Dr. James Hansen Explaining Why Cap and Trade Will Not Work

Dr. James Hansen is one of the world’s leading climatologists. He recently wrote a book titled “Storms of My Grandchildren” explaining the need to take effective action to reduce the potential danger of building up CO2 in the atmosphere. He is opposed to international agreements for capping and trading emissions and offsets and instead recommends a carbon tax that is immediately provided back as an equally distributed dividend to the public.

About Rod Adams

One Response to “Dr. James Hansen Explaining Why Cap and Trade Will Not Work”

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  1. Aaron Rizzio says:

    Rod:

    I appreciate your long-standing editorial position on this cap-and-trade vs. carbon tax debate and it is interesting to hear in the above interview that Dr. James Hansen cheered the collapse at Copenhagen while at the same time is holding out hope for some future international global carbon emissions control regime.

    I note a general collapse of whatever consensus existed a year ago over AGW both as an actual phenomenon and the urgency of any kind of policy response. However, I’ll elide that debate here as there are plenty of fora on the internet for that(e.g. here , here and here).

    I’d also point out that those cap-and-trade schemes of the Kyoto Protocol and the EU as they have been implemented to date have been rank failures that have served only to subsidize those industries and nations that actually emit the most carbon.

    Pertaining to the interests of fission energy development I would like to submit the brief outlines of a hybrid proposal incorporating both the potential of market incentives and flexibility of cap-and-trade along with the intrinsic transparency and simplicity of a carbon tax and solicit public responses from you and your thoughtful online readership and listeners:

    It is generally stipulated that continued and increasing utilization of carbon-based fuels, particularly in the electric generation sector where they are readily substitutable by fission and other alternatives, is detrimental to both the environment — apart from whatever imputed AGW, vast quantities of particulates and toxic metals are released into the biosphere killing millions worldwide; and to the economy of the US and developed and developing economies as about 40% of world primary energy supply is in the form of petroleum and the world market set by OPEC. It should be noted that developing nations are even more dependent upon petroleum as a means of electricity generation. Displacing natural gas and coal from present electric sector demand would free up these fuels, in which the international trade is not dominated by a cartel, for service in the transport sector and cut present petroleum demand nearly in half.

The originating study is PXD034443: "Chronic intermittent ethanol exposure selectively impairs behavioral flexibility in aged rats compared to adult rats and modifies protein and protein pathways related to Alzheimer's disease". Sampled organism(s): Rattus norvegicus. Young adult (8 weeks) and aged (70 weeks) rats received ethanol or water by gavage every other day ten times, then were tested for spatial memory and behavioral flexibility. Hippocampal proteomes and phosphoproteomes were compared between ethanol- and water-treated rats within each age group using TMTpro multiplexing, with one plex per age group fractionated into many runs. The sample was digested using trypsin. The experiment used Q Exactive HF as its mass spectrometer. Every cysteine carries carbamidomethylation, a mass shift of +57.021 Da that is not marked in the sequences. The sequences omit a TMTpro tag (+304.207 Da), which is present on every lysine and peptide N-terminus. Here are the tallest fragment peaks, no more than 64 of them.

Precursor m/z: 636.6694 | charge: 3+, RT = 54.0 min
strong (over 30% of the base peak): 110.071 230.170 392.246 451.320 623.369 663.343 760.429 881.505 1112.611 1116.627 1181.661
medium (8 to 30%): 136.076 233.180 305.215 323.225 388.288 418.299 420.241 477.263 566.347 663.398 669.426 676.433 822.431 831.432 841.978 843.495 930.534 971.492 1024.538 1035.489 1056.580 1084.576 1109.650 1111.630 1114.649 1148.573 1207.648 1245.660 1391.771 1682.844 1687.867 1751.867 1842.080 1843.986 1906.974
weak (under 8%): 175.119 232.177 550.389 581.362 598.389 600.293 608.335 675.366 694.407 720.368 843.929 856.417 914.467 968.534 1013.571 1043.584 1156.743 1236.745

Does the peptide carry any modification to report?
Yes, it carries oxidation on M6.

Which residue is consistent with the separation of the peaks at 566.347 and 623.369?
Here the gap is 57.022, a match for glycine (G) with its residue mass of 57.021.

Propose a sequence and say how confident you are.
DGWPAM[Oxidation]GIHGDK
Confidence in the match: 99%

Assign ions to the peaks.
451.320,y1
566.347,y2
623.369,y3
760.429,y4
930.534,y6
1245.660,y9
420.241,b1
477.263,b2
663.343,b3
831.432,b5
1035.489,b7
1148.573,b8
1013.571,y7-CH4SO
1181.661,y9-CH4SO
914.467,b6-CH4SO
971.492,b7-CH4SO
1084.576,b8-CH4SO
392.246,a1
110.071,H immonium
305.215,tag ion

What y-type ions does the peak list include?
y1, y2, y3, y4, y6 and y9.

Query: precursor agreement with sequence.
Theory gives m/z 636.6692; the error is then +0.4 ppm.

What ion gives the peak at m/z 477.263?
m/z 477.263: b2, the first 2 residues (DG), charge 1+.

At the same time we have powerful interests to deal with that are vested in the generation of electricity with coal and natural gas (>70% of US electricity).

    Introducing “Cap & Save” — the term as I use it here is not a euphemism for cap and trade but rather denotes my plan whereby flat carbon tax revenues are collected form their emitting electric generation sector sources and held in escrow by the federal government and used to finance future capital costs of construction of non-carbon electricity generation assets (be it fission, wind, solar, etc) at the discretion of those firms whose emissions were taxed. Financing would be doled out in exchange for retirement of the capital plant and equipment, particularly coal power plants, that is most carbon intensive. In the event that this financing is not utilized by a set date the fund would be distributed as a dividend to the public.

    Thus we have jobs — non outsourceable union jobs; we have energy independence for the transport sector as cheap natural gas and coal (in the form of CTL/F-T diesel and jet fuel) must find new markets; along with gas and coal, world petroleum prices would crash placing pressure on petro-authoritarian regimes Russia, Venezuela, and in the Middle East; and we have emissions reduction on a massive scale.

    Ideally half of US electric generation — essentially all base-load — is substitutable with fission (n.b. my concern is not so much the load-following ability of current or future reactors but the utilization rate of their output). At present that would amount to some 250GW(e) or 150GW of new US NPPs.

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